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Home  >  Features  >  Looking Back: General Election 1910

Looking Back

Friday March 20

Looking Back: General Election 1910

A warning, published in March 1910, that to invoke Christ in politics is to 'sink Him to a mere ally of a political party'.


At the close of the General Election, one suggestion will come to most Churchmen. In Scotland, at least, there has been little of that impious intrusion of sacred things into the political conflict which disfigured the election in England. Few things could be more distressing than the assumption by many hot partisans that the Lord Christ was a supporter of their side, and their use of prayer, and of holy names and places, for the advocacy of political opinions about which Christian men, equally devoted to their Master, might easily hold conflicting views.

Preaching in Westminster Abbey on the eve of the elections, Canon Hensley Henson used some expressions which well deserve to be remembered:-

"I am here in the central church of English Christianity, on the last Sunday before voting begins, to say to my fellow-countrymen, with all the strength of conviction that I can command, and with such authority of my sacred office as may be fairly assumed, that the claim of Christ upon them at this time is not that they should vote for or against a veto in the House of Lords, for or against Tariff Reform, for or against Disestablishment, for or against the Budget, for or against increase of armaments, for or against limiting the instruction given in the State schools to secular subjects, for or against Home Rule for Ireland.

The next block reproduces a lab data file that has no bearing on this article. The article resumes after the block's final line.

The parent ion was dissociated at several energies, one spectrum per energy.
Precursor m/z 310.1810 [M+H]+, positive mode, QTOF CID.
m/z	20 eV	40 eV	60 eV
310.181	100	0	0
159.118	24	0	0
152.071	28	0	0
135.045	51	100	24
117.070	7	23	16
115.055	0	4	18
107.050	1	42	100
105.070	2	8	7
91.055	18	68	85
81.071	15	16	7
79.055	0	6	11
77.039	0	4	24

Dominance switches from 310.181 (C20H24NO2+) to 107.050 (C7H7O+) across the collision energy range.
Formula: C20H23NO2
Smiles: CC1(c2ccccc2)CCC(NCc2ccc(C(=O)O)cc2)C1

"No; to state the contrary would be to shut half the nation outside the range of Christ’s claim, and to sink Him to a mere ally of a political party. I am here to remind you that Christ’s claim reaches further and goes deeper. He requires of us all to face our difficult civic duty in a manly, fair-minded, honest spirit, bringing to the task our best judgment, taking pains to inform ourselves carefully of the relevant facts, making sure that as far as possible we listen to both sides, and setting our faces firm against every form of misrepresentation and foul play.

"Christ calls upon us all to be on our guard against the intrusion of prejudice, the subtle bias of class and temperament, the vulgar seductions of personal interest, the more dangerous pressure of religious bigotry. He calls us to act seriously, religiously, considerately, as in His sight, and so to give a vote which represents the best individual contribution we have it in our power to make to the national decision. Be sure if we act so, the vote we give, on whatever side it be cast, will be acceptable in His sight, and ultimately beneficial to the nation."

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